FF: The process of looking for a mentor can be intimidating and nerve-wracking. What advice do you have for someone looking for a mentor and how would you suggest approaching a potential mentor?
MM: I throw the net pretty wide and consider it detective work. I email someone, offer to come to their turf for a brief visit with them, or set up a time to talk on the phone. Respecting their time is important, mentors are often busy. Do your homework–read their publications or at least see what comes up on a google search. Have some specific questions prepared. Then take notes when you meet them, and follow up on threads – if they mention someone who has interesting work–contact them and say you heard about their work from that person. Sometimes you find your mentor from following up on leads from potential mentors’ musings. Also, go to talks – lots of mycological society’s have featured speakers of the month–see what type of research is being done. Take a mycology class at a college, even if you are non-matriculating. Offer to volunteer in someone’s lab, or help out during field work, or for someone’s project.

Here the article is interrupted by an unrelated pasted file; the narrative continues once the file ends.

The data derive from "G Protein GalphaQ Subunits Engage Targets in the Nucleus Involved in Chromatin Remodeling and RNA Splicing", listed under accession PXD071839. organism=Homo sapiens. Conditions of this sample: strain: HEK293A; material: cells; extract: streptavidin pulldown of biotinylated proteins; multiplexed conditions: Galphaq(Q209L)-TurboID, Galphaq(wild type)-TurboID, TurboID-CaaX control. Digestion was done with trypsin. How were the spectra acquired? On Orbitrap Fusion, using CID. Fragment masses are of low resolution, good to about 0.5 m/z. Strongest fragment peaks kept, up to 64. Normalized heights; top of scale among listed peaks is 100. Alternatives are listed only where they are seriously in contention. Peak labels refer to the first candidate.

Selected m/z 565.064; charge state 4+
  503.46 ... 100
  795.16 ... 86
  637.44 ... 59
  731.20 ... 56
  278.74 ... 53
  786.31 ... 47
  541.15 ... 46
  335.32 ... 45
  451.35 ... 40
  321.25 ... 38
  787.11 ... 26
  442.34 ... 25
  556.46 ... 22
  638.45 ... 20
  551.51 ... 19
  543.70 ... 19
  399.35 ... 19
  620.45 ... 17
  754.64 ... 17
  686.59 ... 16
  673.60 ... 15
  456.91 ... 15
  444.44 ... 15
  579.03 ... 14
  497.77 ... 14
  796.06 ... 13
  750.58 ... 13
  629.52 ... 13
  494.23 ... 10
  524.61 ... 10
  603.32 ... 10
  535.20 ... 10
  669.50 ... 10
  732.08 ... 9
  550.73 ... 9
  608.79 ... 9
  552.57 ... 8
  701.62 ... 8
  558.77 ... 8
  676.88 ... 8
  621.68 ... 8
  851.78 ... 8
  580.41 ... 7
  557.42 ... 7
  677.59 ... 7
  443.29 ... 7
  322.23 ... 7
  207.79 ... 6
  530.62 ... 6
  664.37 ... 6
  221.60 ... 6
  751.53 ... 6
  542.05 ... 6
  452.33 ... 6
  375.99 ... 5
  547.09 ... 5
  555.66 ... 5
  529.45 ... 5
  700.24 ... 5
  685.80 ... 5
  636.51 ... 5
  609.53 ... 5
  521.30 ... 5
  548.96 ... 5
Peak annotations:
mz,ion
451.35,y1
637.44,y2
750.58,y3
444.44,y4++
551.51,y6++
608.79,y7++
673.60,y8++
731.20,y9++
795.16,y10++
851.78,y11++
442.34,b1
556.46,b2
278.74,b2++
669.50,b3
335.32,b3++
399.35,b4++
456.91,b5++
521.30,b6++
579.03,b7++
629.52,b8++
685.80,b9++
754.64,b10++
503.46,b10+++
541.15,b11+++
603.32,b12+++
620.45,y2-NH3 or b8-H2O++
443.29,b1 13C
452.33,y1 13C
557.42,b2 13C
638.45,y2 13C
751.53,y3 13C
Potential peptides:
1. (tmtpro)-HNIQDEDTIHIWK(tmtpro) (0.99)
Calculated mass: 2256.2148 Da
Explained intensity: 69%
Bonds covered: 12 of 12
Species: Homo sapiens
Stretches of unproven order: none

FF: How do you see mentorship continuing to play a role in the mycological community?
MM: I think that many mycologists have lab set-ups or fruiting zones that can be inspirational and functional. Also, lots of active mycologists could use help with processing substrates or running assays on samples. New scientists have a lot to learn and could benefit from some repetitive activities, like data collection. Mentors could support mentee engagement by inviting them into their lab or myco-zone regularly to help with some activities. Educational work parties can be mutually beneficial.
FF: And who may we ask have been some your mentors, role models and wise wizards along the way?